awards ceremony
At the awards banquet on Saturday night, Captain Roy and his crew were given a special commendation, even though they didn’t qualify as finishers. The award was for Seamanship and Good Sportsmanship, as well as free entry into next year’s race, which they plan to use. While they say they wouldn’t trade the experience and adventure of this year for anything, they are hoping to finish next time. (Unsurprisingly, Captain Roy is no stranger to awards. He was named an ASA Outstanding Instructor in 2012.)
capt roy with certificate
Another skipper, who had listened to the entire thing on his radio, expressed wonder that Captain Roy had “sounded so professional, like [he] knew exactly what to ask for.” This captain admitted that he had heard the mayday call, but didn’t know how to respond.

Luckily for the crew of Liela B, Captain Roy and his students did know how to respond, and while other boats passed by, it was the ASA sailors who answered the call.

Captain Roy’s tips on how to be prepared for an emergency at sea:

1. Make sure your VHF radio is on at all times.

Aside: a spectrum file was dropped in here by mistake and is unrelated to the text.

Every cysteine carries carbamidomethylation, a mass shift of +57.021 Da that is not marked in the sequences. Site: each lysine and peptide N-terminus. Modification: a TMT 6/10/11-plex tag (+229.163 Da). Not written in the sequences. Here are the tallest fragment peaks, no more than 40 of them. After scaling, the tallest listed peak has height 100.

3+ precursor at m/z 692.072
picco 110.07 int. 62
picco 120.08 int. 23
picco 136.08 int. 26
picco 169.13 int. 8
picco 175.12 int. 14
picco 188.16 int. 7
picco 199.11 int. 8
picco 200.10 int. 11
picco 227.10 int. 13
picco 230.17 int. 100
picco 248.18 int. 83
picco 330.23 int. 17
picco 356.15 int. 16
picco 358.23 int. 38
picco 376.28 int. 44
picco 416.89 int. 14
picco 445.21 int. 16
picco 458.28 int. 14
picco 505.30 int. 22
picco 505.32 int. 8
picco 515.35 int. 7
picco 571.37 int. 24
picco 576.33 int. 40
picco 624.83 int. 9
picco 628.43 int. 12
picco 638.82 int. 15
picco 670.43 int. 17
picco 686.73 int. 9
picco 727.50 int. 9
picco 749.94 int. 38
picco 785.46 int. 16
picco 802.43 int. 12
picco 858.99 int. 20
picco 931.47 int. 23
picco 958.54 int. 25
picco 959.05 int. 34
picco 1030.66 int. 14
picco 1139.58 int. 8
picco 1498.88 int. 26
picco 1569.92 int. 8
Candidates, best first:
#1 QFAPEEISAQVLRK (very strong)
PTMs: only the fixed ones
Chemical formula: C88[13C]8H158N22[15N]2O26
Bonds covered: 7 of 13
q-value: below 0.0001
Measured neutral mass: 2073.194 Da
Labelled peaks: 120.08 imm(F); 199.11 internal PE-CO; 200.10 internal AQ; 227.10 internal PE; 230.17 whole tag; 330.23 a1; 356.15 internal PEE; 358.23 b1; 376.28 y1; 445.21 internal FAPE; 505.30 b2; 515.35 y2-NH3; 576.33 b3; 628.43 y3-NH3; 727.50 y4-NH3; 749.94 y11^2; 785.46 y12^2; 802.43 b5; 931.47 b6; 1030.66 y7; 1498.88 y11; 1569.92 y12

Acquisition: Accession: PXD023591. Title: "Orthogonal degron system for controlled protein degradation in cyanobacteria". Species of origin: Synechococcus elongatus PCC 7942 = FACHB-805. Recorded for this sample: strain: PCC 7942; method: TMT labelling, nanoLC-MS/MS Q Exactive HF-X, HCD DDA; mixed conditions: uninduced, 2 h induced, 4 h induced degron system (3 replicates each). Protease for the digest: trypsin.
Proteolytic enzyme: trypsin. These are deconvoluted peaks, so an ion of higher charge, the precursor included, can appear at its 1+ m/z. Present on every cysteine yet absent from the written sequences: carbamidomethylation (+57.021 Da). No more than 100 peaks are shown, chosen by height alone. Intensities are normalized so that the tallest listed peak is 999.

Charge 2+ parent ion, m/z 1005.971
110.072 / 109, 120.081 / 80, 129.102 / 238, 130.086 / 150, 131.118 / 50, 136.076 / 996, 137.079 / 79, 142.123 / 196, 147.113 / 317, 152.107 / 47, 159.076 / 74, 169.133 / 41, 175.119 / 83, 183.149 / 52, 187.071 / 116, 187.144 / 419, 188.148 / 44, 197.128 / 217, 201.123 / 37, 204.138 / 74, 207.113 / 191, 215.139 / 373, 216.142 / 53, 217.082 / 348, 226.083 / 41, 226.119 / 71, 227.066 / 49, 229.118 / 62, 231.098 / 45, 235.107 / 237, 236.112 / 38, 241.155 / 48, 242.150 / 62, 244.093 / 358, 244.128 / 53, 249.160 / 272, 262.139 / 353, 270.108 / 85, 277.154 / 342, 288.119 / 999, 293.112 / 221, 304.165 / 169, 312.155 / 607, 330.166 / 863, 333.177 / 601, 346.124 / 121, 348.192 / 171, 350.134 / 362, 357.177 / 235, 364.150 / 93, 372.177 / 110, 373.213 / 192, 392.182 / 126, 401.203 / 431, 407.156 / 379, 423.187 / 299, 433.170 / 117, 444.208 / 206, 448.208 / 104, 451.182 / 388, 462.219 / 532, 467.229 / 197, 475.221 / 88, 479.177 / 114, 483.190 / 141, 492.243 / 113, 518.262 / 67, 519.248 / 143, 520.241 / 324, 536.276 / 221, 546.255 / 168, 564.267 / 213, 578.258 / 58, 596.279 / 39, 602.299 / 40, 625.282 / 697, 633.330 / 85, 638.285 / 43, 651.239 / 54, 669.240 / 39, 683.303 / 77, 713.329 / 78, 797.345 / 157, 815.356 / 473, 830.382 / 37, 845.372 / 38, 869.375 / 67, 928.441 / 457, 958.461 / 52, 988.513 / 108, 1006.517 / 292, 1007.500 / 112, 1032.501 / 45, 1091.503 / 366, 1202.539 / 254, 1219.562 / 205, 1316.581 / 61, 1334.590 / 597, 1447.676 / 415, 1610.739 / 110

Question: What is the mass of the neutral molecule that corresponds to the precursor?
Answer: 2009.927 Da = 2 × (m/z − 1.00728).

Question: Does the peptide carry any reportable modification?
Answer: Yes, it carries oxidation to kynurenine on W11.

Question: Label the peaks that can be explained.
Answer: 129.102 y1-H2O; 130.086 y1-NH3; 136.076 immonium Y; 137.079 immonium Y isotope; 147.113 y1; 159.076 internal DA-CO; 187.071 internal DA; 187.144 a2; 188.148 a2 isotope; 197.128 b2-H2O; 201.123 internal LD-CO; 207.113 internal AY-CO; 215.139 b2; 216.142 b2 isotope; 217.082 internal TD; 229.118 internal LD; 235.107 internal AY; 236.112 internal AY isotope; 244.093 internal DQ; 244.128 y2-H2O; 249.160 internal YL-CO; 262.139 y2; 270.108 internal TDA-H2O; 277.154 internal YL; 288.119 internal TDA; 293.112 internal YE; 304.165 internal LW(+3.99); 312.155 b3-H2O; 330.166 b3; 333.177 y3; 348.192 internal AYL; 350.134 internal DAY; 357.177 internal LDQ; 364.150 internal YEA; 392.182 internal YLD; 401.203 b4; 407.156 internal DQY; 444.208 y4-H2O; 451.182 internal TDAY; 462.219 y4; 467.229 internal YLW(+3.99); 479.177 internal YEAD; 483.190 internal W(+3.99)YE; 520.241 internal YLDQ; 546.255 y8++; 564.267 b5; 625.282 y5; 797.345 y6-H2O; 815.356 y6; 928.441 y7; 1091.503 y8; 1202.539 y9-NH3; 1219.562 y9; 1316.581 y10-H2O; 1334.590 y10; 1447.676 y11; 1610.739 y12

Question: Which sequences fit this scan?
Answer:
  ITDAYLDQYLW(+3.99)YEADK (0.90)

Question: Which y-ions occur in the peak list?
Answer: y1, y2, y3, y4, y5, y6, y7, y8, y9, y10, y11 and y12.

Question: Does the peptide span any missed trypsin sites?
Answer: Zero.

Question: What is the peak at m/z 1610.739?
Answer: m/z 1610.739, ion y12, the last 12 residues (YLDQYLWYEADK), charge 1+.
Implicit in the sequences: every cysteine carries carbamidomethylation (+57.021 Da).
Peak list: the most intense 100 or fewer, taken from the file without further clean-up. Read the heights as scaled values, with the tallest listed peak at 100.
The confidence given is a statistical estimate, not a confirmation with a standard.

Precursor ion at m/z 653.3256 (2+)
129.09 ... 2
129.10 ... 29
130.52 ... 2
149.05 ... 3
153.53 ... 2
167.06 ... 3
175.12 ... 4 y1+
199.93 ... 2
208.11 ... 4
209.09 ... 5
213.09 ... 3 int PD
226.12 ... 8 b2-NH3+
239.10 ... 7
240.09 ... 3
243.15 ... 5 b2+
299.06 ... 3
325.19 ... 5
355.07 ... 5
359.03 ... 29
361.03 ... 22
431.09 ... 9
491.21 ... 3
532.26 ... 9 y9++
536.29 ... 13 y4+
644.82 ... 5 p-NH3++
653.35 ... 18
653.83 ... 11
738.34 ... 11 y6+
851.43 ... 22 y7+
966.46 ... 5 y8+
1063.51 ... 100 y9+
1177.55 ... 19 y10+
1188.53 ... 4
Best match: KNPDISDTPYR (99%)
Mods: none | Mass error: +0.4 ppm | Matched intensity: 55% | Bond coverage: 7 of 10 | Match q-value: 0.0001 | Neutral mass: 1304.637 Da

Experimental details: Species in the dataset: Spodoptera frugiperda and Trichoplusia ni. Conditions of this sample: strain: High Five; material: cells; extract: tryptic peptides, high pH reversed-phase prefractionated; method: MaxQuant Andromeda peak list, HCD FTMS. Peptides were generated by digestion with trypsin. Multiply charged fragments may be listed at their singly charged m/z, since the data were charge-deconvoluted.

2. Know your radio protocol, how to make a call and how to respond to one. It could save your life, or someone else’s.
3. The best education is to have the VHF on and listen to the Coast Guard. They know what they’re doing, so copying them is a good idea!
4. Four pieces of information to ask for whenever you’re in contact with a ship in distress:

  • Name of vessel
  • Location
  • How many people on board/any injuries
  • Nature of emergency

rescued crew

America’s Cup Live Coverage, Sailing News, and Your Moment of Zen

sunset sailboatsSeptember is here and while it’s still high summer at ASA’s headquarters in Marina del Rey, CA, in many places the sailing season is winding down. But that doesn’t mean the good times have to come to an end–and you don’t have to stop living the sailing lifestyle. Here are some cool items to keep you in tune with the world of sailing.

For those who have an interest in the intense, fast, and wild world of America’s Cup racing, it’s easier than ever to keep track of the AC34 World Series. Racing action from Plymouth, England from Sept. 10-18 will be streaming live on the America’s Cup World Series.

Click here to follow.

If you’re wondering how the America’s Cup started and got it’s name, by the way, here’s the dramatic story.
moored boat sunset
In other news, a blogger going by the name Hodgepodgereel has a run-down, with some very artful photographs, of what it’s like to take ASA 101, Basic Keelboating.

A legally blind man is planning to sail solo around the world. His boat is set-up to work with his needs. What do you think? Inspiring, brave, or foolish? Maybe all three? Story.

On the lighter side, Practical Sailor on the art of blue water “cursing.”

Finally, sit back and get into the properly relaxed frame of mind for the weekend with this serene video of the waters at Key West, Florida.